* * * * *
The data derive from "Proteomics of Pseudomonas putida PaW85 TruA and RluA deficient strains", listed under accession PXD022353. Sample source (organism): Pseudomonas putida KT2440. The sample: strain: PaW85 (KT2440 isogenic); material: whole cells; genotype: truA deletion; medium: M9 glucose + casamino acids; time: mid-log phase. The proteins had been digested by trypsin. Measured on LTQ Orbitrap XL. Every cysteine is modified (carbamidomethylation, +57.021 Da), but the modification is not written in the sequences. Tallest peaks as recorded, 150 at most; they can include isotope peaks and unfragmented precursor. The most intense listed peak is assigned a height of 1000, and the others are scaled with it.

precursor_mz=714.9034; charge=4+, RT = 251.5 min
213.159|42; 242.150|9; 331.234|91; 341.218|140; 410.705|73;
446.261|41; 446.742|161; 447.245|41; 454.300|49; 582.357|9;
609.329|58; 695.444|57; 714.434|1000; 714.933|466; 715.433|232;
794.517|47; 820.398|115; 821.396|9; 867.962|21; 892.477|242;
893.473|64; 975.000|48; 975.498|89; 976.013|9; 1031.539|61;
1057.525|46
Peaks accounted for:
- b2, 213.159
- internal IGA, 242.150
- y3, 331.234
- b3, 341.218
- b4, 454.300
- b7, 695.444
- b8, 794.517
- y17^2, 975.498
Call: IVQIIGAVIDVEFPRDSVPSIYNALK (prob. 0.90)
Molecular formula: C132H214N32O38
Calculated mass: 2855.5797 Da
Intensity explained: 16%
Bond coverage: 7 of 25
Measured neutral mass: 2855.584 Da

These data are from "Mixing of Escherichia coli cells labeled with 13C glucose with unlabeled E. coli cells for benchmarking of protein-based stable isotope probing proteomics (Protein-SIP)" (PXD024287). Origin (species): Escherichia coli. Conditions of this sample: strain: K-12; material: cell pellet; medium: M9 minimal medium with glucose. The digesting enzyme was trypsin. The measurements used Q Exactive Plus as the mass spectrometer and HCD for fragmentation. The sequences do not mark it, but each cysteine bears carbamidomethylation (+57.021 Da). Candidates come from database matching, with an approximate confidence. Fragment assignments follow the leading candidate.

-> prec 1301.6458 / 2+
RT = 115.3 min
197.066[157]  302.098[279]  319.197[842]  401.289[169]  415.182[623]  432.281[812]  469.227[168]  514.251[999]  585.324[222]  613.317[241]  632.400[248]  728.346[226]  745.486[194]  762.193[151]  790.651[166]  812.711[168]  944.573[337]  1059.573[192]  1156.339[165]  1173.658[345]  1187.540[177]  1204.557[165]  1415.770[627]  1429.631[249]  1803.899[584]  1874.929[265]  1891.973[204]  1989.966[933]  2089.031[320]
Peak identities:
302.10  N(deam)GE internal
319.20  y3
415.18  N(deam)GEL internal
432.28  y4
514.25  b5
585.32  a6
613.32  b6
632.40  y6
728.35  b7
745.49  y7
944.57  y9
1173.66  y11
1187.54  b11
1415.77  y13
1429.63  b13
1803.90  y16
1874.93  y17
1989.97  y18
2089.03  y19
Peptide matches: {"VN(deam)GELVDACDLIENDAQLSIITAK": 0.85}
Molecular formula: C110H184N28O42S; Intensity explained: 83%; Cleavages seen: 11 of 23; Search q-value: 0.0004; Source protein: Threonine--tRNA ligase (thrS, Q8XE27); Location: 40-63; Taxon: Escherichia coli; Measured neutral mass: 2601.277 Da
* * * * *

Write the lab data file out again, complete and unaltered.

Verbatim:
The data derive from "Proteomics of Pseudomonas putida PaW85 TruA and RluA deficient strains", listed under accession PXD022353. Sample source (organism): Pseudomonas putida KT2440. The sample: strain: PaW85 (KT2440 isogenic); material: whole cells; genotype: truA deletion; medium: M9 glucose + casamino acids; time: mid-log phase. The proteins had been digested by trypsin. Measured on LTQ Orbitrap XL. Every cysteine is modified (carbamidomethylation, +57.021 Da), but the modification is not written in the sequences. Tallest peaks as recorded, 150 at most; they can include isotope peaks and unfragmented precursor. The most intense listed peak is assigned a height of 1000, and the others are scaled with it.

precursor_mz=714.9034; charge=4+, RT = 251.5 min
213.159|42; 242.150|9; 331.234|91; 341.218|140; 410.705|73;
446.261|41; 446.742|161; 447.245|41; 454.300|49; 582.357|9;
609.329|58; 695.444|57; 714.434|1000; 714.933|466; 715.433|232;
794.517|47; 820.398|115; 821.396|9; 867.962|21; 892.477|242;
893.473|64; 975.000|48; 975.498|89; 976.013|9; 1031.539|61;
1057.525|46
Peaks accounted for:
- b2, 213.159
- internal IGA, 242.150
- y3, 331.234
- b3, 341.218
- b4, 454.300
- b7, 695.444
- b8, 794.517
- y17^2, 975.498
Call: IVQIIGAVIDVEFPRDSVPSIYNALK (prob. 0.90)
Molecular formula: C132H214N32O38
Calculated mass: 2855.5797 Da
Intensity explained: 16%
Bond coverage: 7 of 25
Measured neutral mass: 2855.584 Da

These data are from "Mixing of Escherichia coli cells labeled with 13C glucose with unlabeled E. coli cells for benchmarking of protein-based stable isotope probing proteomics (Protein-SIP)" (PXD024287). Origin (species): Escherichia coli. Conditions of this sample: strain: K-12; material: cell pellet; medium: M9 minimal medium with glucose. The digesting enzyme was trypsin. The measurements used Q Exactive Plus as the mass spectrometer and HCD for fragmentation. The sequences do not mark it, but each cysteine bears carbamidomethylation (+57.021 Da). Candidates come from database matching, with an approximate confidence. Fragment assignments follow the leading candidate.

-> prec 1301.6458 / 2+
RT = 115.3 min
197.066[157]  302.098[279]  319.197[842]  401.289[169]  415.182[623]  432.281[812]  469.227[168]  514.251[999]  585.324[222]  613.317[241]  632.400[248]  728.346[226]  745.486[194]  762.193[151]  790.651[166]  812.711[168]  944.573[337]  1059.573[192]  1156.339[165]  1173.658[345]  1187.540[177]  1204.557[165]  1415.770[627]  1429.631[249]  1803.899[584]  1874.929[265]  1891.973[204]  1989.966[933]  2089.031[320]
Peak identities:
302.10  N(deam)GE internal
319.20  y3
415.18  N(deam)GEL internal
432.28  y4
514.25  b5
585.32  a6
613.32  b6
632.40  y6
728.35  b7
745.49  y7
944.57  y9
1173.66  y11
1187.54  b11
1415.77  y13
1429.63  b13
1803.90  y16
1874.93  y17
1989.97  y18
2089.03  y19
Peptide matches: {"VN(deam)GELVDACDLIENDAQLSIITAK": 0.85}
Molecular formula: C110H184N28O42S; Intensity explained: 83%; Cleavages seen: 11 of 23; Search q-value: 0.0004; Source protein: Threonine--tRNA ligase (thrS, Q8XE27); Location: 40-63; Taxon: Escherichia coli; Measured neutral mass: 2601.277 Da